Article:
The largest value of a sorted list conveniently is the last element of a list. The largest value of an unsorted list, however, is not guaranteed to be the last element.
Imagine that you are a teacher who wants to know the highest score your students scored on a test. Consider the following unsorted list of test scores:
test_scores = [88, 93, 75, 100, 80, 67, 71, 92, 90, 83]
100 is the highest score in the list, but it is the 4th element of the list.
In order to find the highest score, we must sequentially scan the entire list for the largest value and keep track of the largest value that we have seen to date. Using
test_scores, we would keep track of the high score as follows:
This continues until you reach the end of the list.
In order to find the largest value in a list, we modify the algorithm to match the following pseudocode:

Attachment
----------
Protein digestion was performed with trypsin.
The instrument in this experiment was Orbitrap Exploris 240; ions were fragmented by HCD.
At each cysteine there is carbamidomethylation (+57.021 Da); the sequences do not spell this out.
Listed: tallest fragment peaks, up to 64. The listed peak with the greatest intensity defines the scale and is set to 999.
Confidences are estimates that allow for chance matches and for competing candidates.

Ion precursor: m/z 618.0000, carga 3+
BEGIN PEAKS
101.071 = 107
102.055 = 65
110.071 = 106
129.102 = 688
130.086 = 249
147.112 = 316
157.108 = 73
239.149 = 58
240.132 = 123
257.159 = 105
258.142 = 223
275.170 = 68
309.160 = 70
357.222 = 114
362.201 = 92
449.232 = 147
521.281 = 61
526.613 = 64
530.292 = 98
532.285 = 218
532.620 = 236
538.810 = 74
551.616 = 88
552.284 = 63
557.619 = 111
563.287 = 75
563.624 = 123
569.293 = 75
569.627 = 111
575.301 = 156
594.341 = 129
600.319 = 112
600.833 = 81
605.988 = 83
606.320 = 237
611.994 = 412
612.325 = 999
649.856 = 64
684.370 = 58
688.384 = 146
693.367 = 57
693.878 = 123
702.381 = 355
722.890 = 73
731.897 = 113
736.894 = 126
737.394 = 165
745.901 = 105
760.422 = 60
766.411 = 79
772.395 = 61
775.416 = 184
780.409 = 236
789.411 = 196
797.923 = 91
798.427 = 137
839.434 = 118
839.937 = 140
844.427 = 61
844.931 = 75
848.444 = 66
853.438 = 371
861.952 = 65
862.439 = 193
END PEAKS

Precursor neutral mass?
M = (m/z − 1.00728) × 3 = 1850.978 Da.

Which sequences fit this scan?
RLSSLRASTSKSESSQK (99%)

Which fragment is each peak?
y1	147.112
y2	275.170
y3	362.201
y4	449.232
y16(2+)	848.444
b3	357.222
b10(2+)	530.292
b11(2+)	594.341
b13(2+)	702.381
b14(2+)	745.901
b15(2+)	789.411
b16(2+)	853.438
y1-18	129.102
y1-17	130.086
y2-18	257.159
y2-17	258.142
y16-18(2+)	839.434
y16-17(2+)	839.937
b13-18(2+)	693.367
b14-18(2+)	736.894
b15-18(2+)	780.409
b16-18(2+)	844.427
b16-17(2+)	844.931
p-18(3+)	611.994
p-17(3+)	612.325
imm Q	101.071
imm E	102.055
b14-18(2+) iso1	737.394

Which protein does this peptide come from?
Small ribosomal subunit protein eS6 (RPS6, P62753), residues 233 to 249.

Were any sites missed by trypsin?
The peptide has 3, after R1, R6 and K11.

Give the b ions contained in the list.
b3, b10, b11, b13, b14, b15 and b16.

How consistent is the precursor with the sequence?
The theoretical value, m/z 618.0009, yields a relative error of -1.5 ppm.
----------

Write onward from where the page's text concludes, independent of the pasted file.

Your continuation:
# Create a variable called max_value_index # Set max_value_index to the index of the first element of the search list # For each element in the search list # if element is greater than the element at max_value_index # Set max_value_index equal to the index of the element # return max_value_index
Let’s implement this in Python.
We do not need to provide a target value to the function because we’re looking for the largest value.
Change the function declaration of
linear_search() to one parameter,
On the first line within
linear_search(), create a variable
maximum_score_index with a value of
This will track the highest value visited during the search.
As we iterate through the list, we want to check whether each element is greater than the element at
Change the condition of the if statement:
search_listis greater than the element at the
In either of the two conditions:
maximum_score_indexto the index of the current element.
Currently, the linear search function raises a
ValueError after iterating through the list.
Remove that line and return